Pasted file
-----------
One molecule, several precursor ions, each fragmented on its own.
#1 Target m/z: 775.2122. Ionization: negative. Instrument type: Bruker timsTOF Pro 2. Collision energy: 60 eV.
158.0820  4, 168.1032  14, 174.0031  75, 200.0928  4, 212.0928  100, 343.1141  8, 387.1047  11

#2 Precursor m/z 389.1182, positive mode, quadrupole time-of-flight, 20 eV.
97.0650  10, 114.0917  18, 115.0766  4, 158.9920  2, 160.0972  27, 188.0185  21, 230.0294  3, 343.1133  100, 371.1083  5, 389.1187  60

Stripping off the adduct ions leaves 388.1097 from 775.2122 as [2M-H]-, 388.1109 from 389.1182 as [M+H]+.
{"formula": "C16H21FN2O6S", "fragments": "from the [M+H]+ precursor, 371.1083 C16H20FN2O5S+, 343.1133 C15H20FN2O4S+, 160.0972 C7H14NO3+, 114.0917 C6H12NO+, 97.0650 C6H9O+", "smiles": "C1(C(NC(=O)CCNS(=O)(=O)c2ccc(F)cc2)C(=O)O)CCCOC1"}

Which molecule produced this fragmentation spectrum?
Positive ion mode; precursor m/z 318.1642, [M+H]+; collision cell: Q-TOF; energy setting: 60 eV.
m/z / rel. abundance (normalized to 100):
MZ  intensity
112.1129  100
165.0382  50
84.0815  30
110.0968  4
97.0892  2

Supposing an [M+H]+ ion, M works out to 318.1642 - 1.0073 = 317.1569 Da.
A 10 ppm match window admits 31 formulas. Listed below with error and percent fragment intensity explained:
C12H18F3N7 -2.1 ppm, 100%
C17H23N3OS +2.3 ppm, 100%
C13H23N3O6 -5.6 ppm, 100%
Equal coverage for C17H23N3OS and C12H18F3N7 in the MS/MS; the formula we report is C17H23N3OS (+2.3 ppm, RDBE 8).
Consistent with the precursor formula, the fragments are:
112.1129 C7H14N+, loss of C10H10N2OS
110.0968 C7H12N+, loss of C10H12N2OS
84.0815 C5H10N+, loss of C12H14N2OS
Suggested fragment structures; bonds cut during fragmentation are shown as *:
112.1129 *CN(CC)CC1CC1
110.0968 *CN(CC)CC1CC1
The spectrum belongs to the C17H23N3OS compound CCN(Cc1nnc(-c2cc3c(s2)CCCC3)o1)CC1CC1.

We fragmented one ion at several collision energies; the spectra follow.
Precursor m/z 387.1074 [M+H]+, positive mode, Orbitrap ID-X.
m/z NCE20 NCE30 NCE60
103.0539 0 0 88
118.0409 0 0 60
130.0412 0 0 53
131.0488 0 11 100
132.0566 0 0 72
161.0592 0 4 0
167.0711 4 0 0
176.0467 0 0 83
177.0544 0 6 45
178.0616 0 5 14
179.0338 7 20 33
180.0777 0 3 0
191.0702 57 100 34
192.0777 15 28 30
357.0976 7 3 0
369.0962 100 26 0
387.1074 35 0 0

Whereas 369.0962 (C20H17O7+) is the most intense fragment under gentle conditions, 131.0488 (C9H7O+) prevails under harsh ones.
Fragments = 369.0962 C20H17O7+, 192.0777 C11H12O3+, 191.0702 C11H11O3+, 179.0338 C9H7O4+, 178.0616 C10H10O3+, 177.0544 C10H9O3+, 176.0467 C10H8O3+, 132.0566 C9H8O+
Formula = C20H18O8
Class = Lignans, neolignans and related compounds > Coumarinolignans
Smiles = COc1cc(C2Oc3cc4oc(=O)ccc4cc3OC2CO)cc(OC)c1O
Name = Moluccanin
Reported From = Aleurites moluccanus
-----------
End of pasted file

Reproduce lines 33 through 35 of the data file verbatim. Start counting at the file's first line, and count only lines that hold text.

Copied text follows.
m/z NCE20 NCE30 NCE60
103.0539 0 0 88
118.0409 0 0 60